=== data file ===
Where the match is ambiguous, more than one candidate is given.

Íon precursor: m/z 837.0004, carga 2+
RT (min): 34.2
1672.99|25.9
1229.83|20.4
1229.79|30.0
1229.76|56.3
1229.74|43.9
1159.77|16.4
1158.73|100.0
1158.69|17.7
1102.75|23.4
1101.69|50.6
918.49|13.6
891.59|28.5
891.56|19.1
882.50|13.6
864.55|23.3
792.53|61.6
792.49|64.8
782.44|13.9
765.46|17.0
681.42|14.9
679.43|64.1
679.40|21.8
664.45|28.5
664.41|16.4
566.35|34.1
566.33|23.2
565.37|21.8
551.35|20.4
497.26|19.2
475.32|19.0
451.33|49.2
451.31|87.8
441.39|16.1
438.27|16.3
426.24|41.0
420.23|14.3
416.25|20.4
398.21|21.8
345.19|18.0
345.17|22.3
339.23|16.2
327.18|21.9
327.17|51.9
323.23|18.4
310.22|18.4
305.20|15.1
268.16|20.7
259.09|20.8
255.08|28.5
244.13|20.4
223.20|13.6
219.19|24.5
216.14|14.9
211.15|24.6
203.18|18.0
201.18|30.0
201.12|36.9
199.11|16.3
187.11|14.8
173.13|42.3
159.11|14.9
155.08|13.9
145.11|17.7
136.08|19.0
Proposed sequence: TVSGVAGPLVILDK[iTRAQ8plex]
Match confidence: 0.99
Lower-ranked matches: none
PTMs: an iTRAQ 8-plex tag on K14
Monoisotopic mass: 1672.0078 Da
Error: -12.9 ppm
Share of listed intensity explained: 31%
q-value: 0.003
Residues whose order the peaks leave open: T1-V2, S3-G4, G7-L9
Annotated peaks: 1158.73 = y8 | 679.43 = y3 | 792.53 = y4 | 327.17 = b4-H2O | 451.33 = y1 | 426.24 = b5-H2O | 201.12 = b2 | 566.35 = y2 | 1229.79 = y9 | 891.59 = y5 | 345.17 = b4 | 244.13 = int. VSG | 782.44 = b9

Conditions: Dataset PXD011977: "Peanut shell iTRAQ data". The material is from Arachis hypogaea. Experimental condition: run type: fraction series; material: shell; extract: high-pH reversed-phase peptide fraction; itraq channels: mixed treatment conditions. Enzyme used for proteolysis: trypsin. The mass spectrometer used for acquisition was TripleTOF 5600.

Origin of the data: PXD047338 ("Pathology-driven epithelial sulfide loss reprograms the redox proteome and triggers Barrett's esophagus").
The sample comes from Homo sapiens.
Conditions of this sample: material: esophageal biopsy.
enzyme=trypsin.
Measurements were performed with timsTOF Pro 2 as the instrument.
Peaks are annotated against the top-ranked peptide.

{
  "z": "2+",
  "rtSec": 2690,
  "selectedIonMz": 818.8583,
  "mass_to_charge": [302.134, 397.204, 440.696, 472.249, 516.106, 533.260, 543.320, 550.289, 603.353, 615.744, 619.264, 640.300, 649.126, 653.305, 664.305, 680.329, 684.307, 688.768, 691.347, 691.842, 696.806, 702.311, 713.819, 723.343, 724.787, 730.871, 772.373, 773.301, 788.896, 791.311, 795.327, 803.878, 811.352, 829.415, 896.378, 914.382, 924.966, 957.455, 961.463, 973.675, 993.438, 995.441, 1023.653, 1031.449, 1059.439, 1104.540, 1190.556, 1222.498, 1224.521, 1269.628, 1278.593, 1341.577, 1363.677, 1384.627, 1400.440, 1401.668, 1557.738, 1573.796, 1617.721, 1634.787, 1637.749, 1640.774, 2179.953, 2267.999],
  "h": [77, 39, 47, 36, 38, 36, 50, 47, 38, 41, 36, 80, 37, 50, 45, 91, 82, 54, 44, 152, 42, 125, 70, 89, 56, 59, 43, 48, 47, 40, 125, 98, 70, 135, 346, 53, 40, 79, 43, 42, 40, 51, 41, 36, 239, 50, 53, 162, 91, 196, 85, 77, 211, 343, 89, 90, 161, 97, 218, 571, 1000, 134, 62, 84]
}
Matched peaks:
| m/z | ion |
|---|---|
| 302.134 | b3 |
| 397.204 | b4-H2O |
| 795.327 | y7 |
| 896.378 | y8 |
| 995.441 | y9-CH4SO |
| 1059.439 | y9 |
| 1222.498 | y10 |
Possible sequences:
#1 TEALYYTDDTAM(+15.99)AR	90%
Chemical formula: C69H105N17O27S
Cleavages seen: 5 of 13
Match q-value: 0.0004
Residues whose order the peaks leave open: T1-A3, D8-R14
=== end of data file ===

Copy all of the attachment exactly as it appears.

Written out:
Where the match is ambiguous, more than one candidate is given.

Íon precursor: m/z 837.0004, carga 2+
RT (min): 34.2
1672.99|25.9
1229.83|20.4
1229.79|30.0
1229.76|56.3
1229.74|43.9
1159.77|16.4
1158.73|100.0
1158.69|17.7
1102.75|23.4
1101.69|50.6
918.49|13.6
891.59|28.5
891.56|19.1
882.50|13.6
864.55|23.3
792.53|61.6
792.49|64.8
782.44|13.9
765.46|17.0
681.42|14.9
679.43|64.1
679.40|21.8
664.45|28.5
664.41|16.4
566.35|34.1
566.33|23.2
565.37|21.8
551.35|20.4
497.26|19.2
475.32|19.0
451.33|49.2
451.31|87.8
441.39|16.1
438.27|16.3
426.24|41.0
420.23|14.3
416.25|20.4
398.21|21.8
345.19|18.0
345.17|22.3
339.23|16.2
327.18|21.9
327.17|51.9
323.23|18.4
310.22|18.4
305.20|15.1
268.16|20.7
259.09|20.8
255.08|28.5
244.13|20.4
223.20|13.6
219.19|24.5
216.14|14.9
211.15|24.6
203.18|18.0
201.18|30.0
201.12|36.9
199.11|16.3
187.11|14.8
173.13|42.3
159.11|14.9
155.08|13.9
145.11|17.7
136.08|19.0
Proposed sequence: TVSGVAGPLVILDK[iTRAQ8plex]
Match confidence: 0.99
Lower-ranked matches: none
PTMs: an iTRAQ 8-plex tag on K14
Monoisotopic mass: 1672.0078 Da
Error: -12.9 ppm
Share of listed intensity explained: 31%
q-value: 0.003
Residues whose order the peaks leave open: T1-V2, S3-G4, G7-L9
Annotated peaks: 1158.73 = y8 | 679.43 = y3 | 792.53 = y4 | 327.17 = b4-H2O | 451.33 = y1 | 426.24 = b5-H2O | 201.12 = b2 | 566.35 = y2 | 1229.79 = y9 | 891.59 = y5 | 345.17 = b4 | 244.13 = int. VSG | 782.44 = b9

Conditions: Dataset PXD011977: "Peanut shell iTRAQ data". The material is from Arachis hypogaea. Experimental condition: run type: fraction series; material: shell; extract: high-pH reversed-phase peptide fraction; itraq channels: mixed treatment conditions. Enzyme used for proteolysis: trypsin. The mass spectrometer used for acquisition was TripleTOF 5600.

Origin of the data: PXD047338 ("Pathology-driven epithelial sulfide loss reprograms the redox proteome and triggers Barrett's esophagus").
The sample comes from Homo sapiens.
Conditions of this sample: material: esophageal biopsy.
enzyme=trypsin.
Measurements were performed with timsTOF Pro 2 as the instrument.
Peaks are annotated against the top-ranked peptide.

{
  "z": "2+",
  "rtSec": 2690,
  "selectedIonMz": 818.8583,
  "mass_to_charge": [302.134, 397.204, 440.696, 472.249, 516.106, 533.260, 543.320, 550.289, 603.353, 615.744, 619.264, 640.300, 649.126, 653.305, 664.305, 680.329, 684.307, 688.768, 691.347, 691.842, 696.806, 702.311, 713.819, 723.343, 724.787, 730.871, 772.373, 773.301, 788.896, 791.311, 795.327, 803.878, 811.352, 829.415, 896.378, 914.382, 924.966, 957.455, 961.463, 973.675, 993.438, 995.441, 1023.653, 1031.449, 1059.439, 1104.540, 1190.556, 1222.498, 1224.521, 1269.628, 1278.593, 1341.577, 1363.677, 1384.627, 1400.440, 1401.668, 1557.738, 1573.796, 1617.721, 1634.787, 1637.749, 1640.774, 2179.953, 2267.999],
  "h": [77, 39, 47, 36, 38, 36, 50, 47, 38, 41, 36, 80, 37, 50, 45, 91, 82, 54, 44, 152, 42, 125, 70, 89, 56, 59, 43, 48, 47, 40, 125, 98, 70, 135, 346, 53, 40, 79, 43, 42, 40, 51, 41, 36, 239, 50, 53, 162, 91, 196, 85, 77, 211, 343, 89, 90, 161, 97, 218, 571, 1000, 134, 62, 84]
}
Matched peaks:
| m/z | ion |
|---|---|
| 302.134 | b3 |
| 397.204 | b4-H2O |
| 795.327 | y7 |
| 896.378 | y8 |
| 995.441 | y9-CH4SO |
| 1059.439 | y9 |
| 1222.498 | y10 |
Possible sequences:
#1 TEALYYTDDTAM(+15.99)AR	90%
Chemical formula: C69H105N17O27S
Cleavages seen: 5 of 13
Match q-value: 0.0004
Residues whose order the peaks leave open: T1-A3, D8-R14